There is no right of appeal against automatic de-designation.
Right to withdraw
To withdraw from the programme the accounting individual for the designation should email email@example.com stating that they are withdrawing themselves and/or the associated school. The withdrawal will take immediate effect from the date that the email is sent.
If a system leader or teaching school decides not to have their case reviewed by a review of designation panel then DfE will respect their right to withdraw from the programme.
This will not affect any future applications should a chair of governors or headteacher and school meet the eligibility criteria and wish to re-apply for designation.
Supporting statement: stage 3
Personal representation at the review of designation panel is not possible. However, the system leader or teaching school can submit an impact statement including any evidence that they wish to be presented to the panel. This is limited to 1,000 words unless you are specifically told otherwise in your notification email.
Review of designation panel: stage 4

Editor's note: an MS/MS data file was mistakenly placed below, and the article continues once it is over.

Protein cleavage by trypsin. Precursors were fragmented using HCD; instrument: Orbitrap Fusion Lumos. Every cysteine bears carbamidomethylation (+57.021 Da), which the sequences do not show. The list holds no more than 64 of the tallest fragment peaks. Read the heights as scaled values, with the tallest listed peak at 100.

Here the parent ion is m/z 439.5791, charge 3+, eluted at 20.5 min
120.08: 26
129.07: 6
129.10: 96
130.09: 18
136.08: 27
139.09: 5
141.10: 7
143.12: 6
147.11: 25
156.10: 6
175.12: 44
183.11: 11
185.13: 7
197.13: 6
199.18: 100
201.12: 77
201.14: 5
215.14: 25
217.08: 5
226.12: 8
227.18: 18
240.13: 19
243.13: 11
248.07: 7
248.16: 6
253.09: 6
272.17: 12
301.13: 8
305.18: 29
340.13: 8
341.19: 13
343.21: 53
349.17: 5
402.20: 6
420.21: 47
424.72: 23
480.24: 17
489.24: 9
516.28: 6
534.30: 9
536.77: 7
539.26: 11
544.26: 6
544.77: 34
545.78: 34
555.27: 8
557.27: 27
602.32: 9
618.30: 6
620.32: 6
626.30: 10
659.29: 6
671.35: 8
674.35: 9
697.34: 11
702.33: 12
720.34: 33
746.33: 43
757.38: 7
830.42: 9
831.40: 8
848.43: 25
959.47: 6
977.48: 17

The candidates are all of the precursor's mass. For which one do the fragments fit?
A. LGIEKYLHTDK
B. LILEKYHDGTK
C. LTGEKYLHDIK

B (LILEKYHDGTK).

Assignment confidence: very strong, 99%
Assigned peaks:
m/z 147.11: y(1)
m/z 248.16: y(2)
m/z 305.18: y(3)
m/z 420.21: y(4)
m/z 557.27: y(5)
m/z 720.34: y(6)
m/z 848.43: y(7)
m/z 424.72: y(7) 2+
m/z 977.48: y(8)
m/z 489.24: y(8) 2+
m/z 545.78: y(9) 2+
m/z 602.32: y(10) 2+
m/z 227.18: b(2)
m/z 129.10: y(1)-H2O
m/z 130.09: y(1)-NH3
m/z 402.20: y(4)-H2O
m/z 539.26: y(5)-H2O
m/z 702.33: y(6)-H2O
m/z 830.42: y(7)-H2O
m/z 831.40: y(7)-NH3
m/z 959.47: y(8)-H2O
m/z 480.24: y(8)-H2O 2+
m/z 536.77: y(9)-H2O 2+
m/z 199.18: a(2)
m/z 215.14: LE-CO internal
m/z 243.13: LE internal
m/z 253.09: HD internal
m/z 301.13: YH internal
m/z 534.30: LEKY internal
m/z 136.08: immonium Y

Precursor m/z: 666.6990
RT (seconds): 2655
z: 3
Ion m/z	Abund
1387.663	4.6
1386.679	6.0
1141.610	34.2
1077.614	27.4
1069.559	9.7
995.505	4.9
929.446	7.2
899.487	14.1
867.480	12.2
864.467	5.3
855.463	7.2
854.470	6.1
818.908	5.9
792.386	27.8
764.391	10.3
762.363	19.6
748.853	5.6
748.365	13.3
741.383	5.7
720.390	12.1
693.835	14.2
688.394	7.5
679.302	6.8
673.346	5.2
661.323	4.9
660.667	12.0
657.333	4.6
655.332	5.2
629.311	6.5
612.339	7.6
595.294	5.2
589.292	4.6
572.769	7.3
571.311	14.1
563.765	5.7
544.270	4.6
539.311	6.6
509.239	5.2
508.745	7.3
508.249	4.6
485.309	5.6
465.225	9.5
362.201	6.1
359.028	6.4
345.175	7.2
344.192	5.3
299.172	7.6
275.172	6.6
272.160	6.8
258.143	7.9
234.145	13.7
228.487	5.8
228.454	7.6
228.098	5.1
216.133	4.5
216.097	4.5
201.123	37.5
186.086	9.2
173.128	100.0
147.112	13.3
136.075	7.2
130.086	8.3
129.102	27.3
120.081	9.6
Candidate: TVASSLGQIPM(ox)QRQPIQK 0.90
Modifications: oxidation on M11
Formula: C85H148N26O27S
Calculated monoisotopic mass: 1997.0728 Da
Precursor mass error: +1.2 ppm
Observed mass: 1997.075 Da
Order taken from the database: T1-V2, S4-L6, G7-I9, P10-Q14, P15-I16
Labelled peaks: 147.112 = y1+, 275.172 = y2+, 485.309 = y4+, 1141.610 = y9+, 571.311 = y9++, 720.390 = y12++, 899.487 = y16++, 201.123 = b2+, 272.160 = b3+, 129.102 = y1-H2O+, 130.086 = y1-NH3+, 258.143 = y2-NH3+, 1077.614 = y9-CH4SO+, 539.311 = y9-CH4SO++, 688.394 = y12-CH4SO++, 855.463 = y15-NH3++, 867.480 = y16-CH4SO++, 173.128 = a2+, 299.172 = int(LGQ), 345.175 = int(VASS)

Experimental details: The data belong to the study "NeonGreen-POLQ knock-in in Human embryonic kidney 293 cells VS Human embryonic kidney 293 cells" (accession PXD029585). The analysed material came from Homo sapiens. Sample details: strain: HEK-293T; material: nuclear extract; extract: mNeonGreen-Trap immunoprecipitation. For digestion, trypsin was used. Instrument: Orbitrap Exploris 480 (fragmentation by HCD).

The review of designation panel is made up of appropriate educational professionals that includes:
- 3 teaching school council representatives
- representatives from the Department for Education
- a former Her Majesty’s Inspector (HMI) representative
The panel will review all evidence submitted in support of the designation and make a final decision. We aim to communicate the outcome to the system leader or accountable officer within 10 working days after the review of designation panel hearing.
In cases of misconduct where a complaint has been made, we will inform the complainant of the outcome at the end of the process once the system leader has been informed.
Outcome of a review
Under normal circumstances there are 2 possible outcomes of a review of designation:
Under exceptional circumstances the designation may be placed under review.
Designation is retained
The panel will make a decision to retain the designation and the associated activity should continue as before. No further action is required unless otherwise stated by the panel.
Designation is removed (de-designation)